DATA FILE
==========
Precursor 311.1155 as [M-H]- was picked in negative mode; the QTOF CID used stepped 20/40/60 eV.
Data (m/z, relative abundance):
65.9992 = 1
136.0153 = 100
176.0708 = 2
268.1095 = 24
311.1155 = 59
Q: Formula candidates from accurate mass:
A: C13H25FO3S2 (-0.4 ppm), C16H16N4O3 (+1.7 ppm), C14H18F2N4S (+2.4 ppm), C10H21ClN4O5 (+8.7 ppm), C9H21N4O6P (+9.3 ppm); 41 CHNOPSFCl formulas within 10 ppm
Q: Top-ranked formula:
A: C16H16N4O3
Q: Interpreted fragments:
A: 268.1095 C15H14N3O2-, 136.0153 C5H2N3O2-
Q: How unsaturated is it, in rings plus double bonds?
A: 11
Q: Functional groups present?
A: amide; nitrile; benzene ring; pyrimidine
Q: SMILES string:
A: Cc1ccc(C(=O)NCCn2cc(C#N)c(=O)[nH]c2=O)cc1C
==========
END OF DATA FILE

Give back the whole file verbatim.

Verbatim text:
Precursor 311.1155 as [M-H]- was picked in negative mode; the QTOF CID used stepped 20/40/60 eV.
Data (m/z, relative abundance):
65.9992 = 1
136.0153 = 100
176.0708 = 2
268.1095 = 24
311.1155 = 59
Q: Formula candidates from accurate mass:
A: C13H25FO3S2 (-0.4 ppm), C16H16N4O3 (+1.7 ppm), C14H18F2N4S (+2.4 ppm), C10H21ClN4O5 (+8.7 ppm), C9H21N4O6P (+9.3 ppm); 41 CHNOPSFCl formulas within 10 ppm
Q: Top-ranked formula:
A: C16H16N4O3
Q: Interpreted fragments:
A: 268.1095 C15H14N3O2-, 136.0153 C5H2N3O2-
Q: How unsaturated is it, in rings plus double bonds?
A: 11
Q: Functional groups present?
A: amide; nitrile; benzene ring; pyrimidine
Q: SMILES string:
A: Cc1ccc(C(=O)NCCn2cc(C#N)c(=O)[nH]c2=O)cc1C